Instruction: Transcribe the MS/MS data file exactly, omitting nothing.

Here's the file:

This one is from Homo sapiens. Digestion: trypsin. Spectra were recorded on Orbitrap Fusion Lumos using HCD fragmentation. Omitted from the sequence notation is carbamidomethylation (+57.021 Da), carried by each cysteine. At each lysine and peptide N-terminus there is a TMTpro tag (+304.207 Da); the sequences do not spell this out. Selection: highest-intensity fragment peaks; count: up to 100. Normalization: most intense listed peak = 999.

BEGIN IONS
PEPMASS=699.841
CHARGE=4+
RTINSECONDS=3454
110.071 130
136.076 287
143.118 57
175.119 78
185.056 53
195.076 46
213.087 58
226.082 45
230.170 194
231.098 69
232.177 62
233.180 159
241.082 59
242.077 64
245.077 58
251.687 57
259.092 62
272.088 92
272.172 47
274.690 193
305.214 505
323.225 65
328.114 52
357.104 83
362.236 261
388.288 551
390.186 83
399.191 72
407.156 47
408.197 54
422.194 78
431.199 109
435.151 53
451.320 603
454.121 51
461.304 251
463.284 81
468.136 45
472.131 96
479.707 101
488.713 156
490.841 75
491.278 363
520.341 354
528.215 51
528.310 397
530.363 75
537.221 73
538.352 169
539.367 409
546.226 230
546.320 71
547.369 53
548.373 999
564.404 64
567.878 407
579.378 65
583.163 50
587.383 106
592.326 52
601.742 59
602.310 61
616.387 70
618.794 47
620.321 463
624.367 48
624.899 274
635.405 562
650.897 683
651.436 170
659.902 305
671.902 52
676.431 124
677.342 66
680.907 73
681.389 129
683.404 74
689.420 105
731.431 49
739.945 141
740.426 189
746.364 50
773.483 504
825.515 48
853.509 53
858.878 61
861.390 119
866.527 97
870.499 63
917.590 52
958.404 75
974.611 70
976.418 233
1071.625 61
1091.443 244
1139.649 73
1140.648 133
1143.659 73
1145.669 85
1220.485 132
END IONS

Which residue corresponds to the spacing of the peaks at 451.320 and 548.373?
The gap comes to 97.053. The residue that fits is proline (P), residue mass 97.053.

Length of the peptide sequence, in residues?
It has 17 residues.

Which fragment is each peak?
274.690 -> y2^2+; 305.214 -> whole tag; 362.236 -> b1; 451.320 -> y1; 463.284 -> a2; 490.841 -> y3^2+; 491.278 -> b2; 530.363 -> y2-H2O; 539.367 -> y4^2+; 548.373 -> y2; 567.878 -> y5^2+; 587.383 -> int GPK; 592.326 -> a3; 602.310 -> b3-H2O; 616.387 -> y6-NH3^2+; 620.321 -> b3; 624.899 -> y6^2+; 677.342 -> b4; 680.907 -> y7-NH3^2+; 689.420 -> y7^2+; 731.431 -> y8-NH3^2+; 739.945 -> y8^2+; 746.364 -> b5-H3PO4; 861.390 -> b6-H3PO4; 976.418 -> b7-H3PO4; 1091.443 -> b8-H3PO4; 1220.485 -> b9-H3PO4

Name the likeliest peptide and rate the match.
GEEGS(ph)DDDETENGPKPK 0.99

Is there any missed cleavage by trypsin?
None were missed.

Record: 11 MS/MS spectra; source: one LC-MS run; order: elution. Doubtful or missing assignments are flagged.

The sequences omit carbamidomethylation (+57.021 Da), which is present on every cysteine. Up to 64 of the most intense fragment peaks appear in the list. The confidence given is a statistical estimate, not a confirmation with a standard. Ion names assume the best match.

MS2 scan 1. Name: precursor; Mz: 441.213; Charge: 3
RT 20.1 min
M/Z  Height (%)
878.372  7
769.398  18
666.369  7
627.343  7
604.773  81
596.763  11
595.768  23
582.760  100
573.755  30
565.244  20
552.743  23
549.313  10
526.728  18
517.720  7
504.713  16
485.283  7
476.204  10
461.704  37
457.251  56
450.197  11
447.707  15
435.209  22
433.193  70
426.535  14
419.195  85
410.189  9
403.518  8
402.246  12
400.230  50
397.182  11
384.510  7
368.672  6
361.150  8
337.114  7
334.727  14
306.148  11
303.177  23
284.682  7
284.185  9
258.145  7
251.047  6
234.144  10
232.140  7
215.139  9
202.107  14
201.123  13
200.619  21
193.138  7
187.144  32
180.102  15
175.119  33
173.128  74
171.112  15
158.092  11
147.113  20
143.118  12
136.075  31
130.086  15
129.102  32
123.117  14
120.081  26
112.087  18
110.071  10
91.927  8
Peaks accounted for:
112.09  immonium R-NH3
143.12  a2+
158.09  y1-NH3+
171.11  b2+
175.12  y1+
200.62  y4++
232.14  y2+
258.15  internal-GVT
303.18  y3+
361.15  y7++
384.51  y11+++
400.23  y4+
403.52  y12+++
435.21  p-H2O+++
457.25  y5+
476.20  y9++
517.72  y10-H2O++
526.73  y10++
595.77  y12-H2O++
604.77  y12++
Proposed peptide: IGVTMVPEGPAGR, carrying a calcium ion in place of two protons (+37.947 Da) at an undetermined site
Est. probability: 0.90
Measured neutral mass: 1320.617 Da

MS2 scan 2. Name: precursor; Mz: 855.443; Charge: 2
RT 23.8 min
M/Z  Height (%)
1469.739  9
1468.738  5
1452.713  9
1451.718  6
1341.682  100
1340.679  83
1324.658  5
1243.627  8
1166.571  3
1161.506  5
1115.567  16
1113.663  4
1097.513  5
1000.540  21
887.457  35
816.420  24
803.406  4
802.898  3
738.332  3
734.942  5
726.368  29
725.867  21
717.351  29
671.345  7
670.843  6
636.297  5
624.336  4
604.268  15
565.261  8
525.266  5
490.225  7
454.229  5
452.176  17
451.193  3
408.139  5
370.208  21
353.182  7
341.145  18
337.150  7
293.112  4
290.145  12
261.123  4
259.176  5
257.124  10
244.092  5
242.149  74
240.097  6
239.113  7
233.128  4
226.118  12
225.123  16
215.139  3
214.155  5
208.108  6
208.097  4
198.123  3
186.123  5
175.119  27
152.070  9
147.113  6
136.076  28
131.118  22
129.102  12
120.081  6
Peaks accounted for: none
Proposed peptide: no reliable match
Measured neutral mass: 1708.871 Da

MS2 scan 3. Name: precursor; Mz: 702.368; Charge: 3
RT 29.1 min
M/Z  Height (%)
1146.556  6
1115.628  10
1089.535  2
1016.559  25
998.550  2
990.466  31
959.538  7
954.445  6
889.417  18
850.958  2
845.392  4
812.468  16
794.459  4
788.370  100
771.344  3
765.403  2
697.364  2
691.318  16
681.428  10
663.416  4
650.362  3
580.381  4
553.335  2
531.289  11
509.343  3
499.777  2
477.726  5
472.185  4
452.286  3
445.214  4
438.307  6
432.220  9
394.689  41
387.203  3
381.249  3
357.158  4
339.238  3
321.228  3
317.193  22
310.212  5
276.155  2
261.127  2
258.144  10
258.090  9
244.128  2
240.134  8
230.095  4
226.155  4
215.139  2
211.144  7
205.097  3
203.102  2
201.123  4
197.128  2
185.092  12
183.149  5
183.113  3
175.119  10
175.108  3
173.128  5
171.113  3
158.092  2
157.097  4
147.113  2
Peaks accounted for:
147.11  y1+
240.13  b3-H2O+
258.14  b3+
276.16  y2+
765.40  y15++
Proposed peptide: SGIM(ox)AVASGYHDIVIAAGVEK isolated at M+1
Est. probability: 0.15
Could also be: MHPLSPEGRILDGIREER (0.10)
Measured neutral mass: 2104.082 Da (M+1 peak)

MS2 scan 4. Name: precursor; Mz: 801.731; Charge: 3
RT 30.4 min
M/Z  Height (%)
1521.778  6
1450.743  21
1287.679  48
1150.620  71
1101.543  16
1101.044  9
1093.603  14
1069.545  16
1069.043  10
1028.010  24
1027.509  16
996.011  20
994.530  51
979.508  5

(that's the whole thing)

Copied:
This one is from Homo sapiens. Digestion: trypsin. Spectra were recorded on Orbitrap Fusion Lumos using HCD fragmentation. Omitted from the sequence notation is carbamidomethylation (+57.021 Da), carried by each cysteine. At each lysine and peptide N-terminus there is a TMTpro tag (+304.207 Da); the sequences do not spell this out. Selection: highest-intensity fragment peaks; count: up to 100. Normalization: most intense listed peak = 999.

BEGIN IONS
PEPMASS=699.841
CHARGE=4+
RTINSECONDS=3454
110.071 130
136.076 287
143.118 57
175.119 78
185.056 53
195.076 46
213.087 58
226.082 45
230.170 194
231.098 69
232.177 62
233.180 159
241.082 59
242.077 64
245.077 58
251.687 57
259.092 62
272.088 92
272.172 47
274.690 193
305.214 505
323.225 65
328.114 52
357.104 83
362.236 261
388.288 551
390.186 83
399.191 72
407.156 47
408.197 54
422.194 78
431.199 109
435.151 53
451.320 603
454.121 51
461.304 251
463.284 81
468.136 45
472.131 96
479.707 101
488.713 156
490.841 75
491.278 363
520.341 354
528.215 51
528.310 397
530.363 75
537.221 73
538.352 169
539.367 409
546.226 230
546.320 71
547.369 53
548.373 999
564.404 64
567.878 407
579.378 65
583.163 50
587.383 106
592.326 52
601.742 59
602.310 61
616.387 70
618.794 47
620.321 463
624.367 48
624.899 274
635.405 562
650.897 683
651.436 170
659.902 305
671.902 52
676.431 124
677.342 66
680.907 73
681.389 129
683.404 74
689.420 105
731.431 49
739.945 141
740.426 189
746.364 50
773.483 504
825.515 48
853.509 53
858.878 61
861.390 119
866.527 97
870.499 63
917.590 52
958.404 75
974.611 70
976.418 233
1071.625 61
1091.443 244
1139.649 73
1140.648 133
1143.659 73
1145.669 85
1220.485 132
END IONS

Which residue corresponds to the spacing of the peaks at 451.320 and 548.373?
The gap comes to 97.053. The residue that fits is proline (P), residue mass 97.053.

Length of the peptide sequence, in residues?
It has 17 residues.

Which fragment is each peak?
274.690 -> y2^2+; 305.214 -> whole tag; 362.236 -> b1; 451.320 -> y1; 463.284 -> a2; 490.841 -> y3^2+; 491.278 -> b2; 530.363 -> y2-H2O; 539.367 -> y4^2+; 548.373 -> y2; 567.878 -> y5^2+; 587.383 -> int GPK; 592.326 -> a3; 602.310 -> b3-H2O; 616.387 -> y6-NH3^2+; 620.321 -> b3; 624.899 -> y6^2+; 677.342 -> b4; 680.907 -> y7-NH3^2+; 689.420 -> y7^2+; 731.431 -> y8-NH3^2+; 739.945 -> y8^2+; 746.364 -> b5-H3PO4; 861.390 -> b6-H3PO4; 976.418 -> b7-H3PO4; 1091.443 -> b8-H3PO4; 1220.485 -> b9-H3PO4

Name the likeliest peptide and rate the match.
GEEGS(ph)DDDETENGPKPK 0.99

Is there any missed cleavage by trypsin?
None were missed.

Record: 11 MS/MS spectra; source: one LC-MS run; order: elution. Doubtful or missing assignments are flagged.

The sequences omit carbamidomethylation (+57.021 Da), which is present on every cysteine. Up to 64 of the most intense fragment peaks appear in the list. The confidence given is a statistical estimate, not a confirmation with a standard. Ion names assume the best match.

MS2 scan 1. Name: precursor; Mz: 441.213; Charge: 3
RT 20.1 min
M/Z  Height (%)
878.372  7
769.398  18
666.369  7
627.343  7
604.773  81
596.763  11
595.768  23
582.760  100
573.755  30
565.244  20
552.743  23
549.313  10
526.728  18
517.720  7
504.713  16
485.283  7
476.204  10
461.704  37
457.251  56
450.197  11
447.707  15
435.209  22
433.193  70
426.535  14
419.195  85
410.189  9
403.518  8
402.246  12
400.230  50
397.182  11
384.510  7
368.672  6
361.150  8
337.114  7
334.727  14
306.148  11
303.177  23
284.682  7
284.185  9
258.145  7
251.047  6
234.144  10
232.140  7
215.139  9
202.107  14
201.123  13
200.619  21
193.138  7
187.144  32
180.102  15
175.119  33
173.128  74
171.112  15
158.092  11
147.113  20
143.118  12
136.075  31
130.086  15
129.102  32
123.117  14
120.081  26
112.087  18
110.071  10
91.927  8
Peaks accounted for:
112.09  immonium R-NH3
143.12  a2+
158.09  y1-NH3+
171.11  b2+
175.12  y1+
200.62  y4++
232.14  y2+
258.15  internal-GVT
303.18  y3+
361.15  y7++
384.51  y11+++
400.23  y4+
403.52  y12+++
435.21  p-H2O+++
457.25  y5+
476.20  y9++
517.72  y10-H2O++
526.73  y10++
595.77  y12-H2O++
604.77  y12++
Proposed peptide: IGVTMVPEGPAGR, carrying a calcium ion in place of two protons (+37.947 Da) at an undetermined site
Est. probability: 0.90
Measured neutral mass: 1320.617 Da

MS2 scan 2. Name: precursor; Mz: 855.443; Charge: 2
RT 23.8 min
M/Z  Height (%)
1469.739  9
1468.738  5
1452.713  9
1451.718  6
1341.682  100
1340.679  83
1324.658  5
1243.627  8
1166.571  3
1161.506  5
1115.567  16
1113.663  4
1097.513  5
1000.540  21
887.457  35
816.420  24
803.406  4
802.898  3
738.332  3
734.942  5
726.368  29
725.867  21
717.351  29
671.345  7
670.843  6
636.297  5
624.336  4
604.268  15
565.261  8
525.266  5
490.225  7
454.229  5
452.176  17
451.193  3
408.139  5
370.208  21
353.182  7
341.145  18
337.150  7
293.112  4
290.145  12
261.123  4
259.176  5
257.124  10
244.092  5
242.149  74
240.097  6
239.113  7
233.128  4
226.118  12
225.123  16
215.139  3
214.155  5
208.108  6
208.097  4
198.123  3
186.123  5
175.119  27
152.070  9
147.113  6
136.076  28
131.118  22
129.102  12
120.081  6
Peaks accounted for: none
Proposed peptide: no reliable match
Measured neutral mass: 1708.871 Da

MS2 scan 3. Name: precursor; Mz: 702.368; Charge: 3
RT 29.1 min
M/Z  Height (%)
1146.556  6
1115.628  10
1089.535  2
1016.559  25
998.550  2
990.466  31
959.538  7
954.445  6
889.417  18
850.958  2
845.392  4
812.468  16
794.459  4
788.370  100
771.344  3
765.403  2
697.364  2
691.318  16
681.428  10
663.416  4
650.362  3
580.381  4
553.335  2
531.289  11
509.343  3
499.777  2
477.726  5
472.185  4
452.286  3
445.214  4
438.307  6
432.220  9
394.689  41
387.203  3
381.249  3
357.158  4
339.238  3
321.228  3
317.193  22
310.212  5
276.155  2
261.127  2
258.144  10
258.090  9
244.128  2
240.134  8
230.095  4
226.155  4
215.139  2
211.144  7
205.097  3
203.102  2
201.123  4
197.128  2
185.092  12
183.149  5
183.113  3
175.119  10
175.108  3
173.128  5
171.113  3
158.092  2
157.097  4
147.113  2
Peaks accounted for:
147.11  y1+
240.13  b3-H2O+
258.14  b3+
276.16  y2+
765.40  y15++
Proposed peptide: SGIM(ox)AVASGYHDIVIAAGVEK isolated at M+1
Est. probability: 0.15
Could also be: MHPLSPEGRILDGIREER (0.10)
Measured neutral mass: 2104.082 Da (M+1 peak)

MS2 scan 4. Name: precursor; Mz: 801.731; Charge: 3
RT 30.4 min
M/Z  Height (%)
1521.778  6
1450.743  21
1287.679  48
1150.620  71
1101.543  16
1101.044  9
1093.603  14
1069.545  16
1069.043  10
1028.010  24
1027.509  16
996.011  20
994.530  51
979.508  5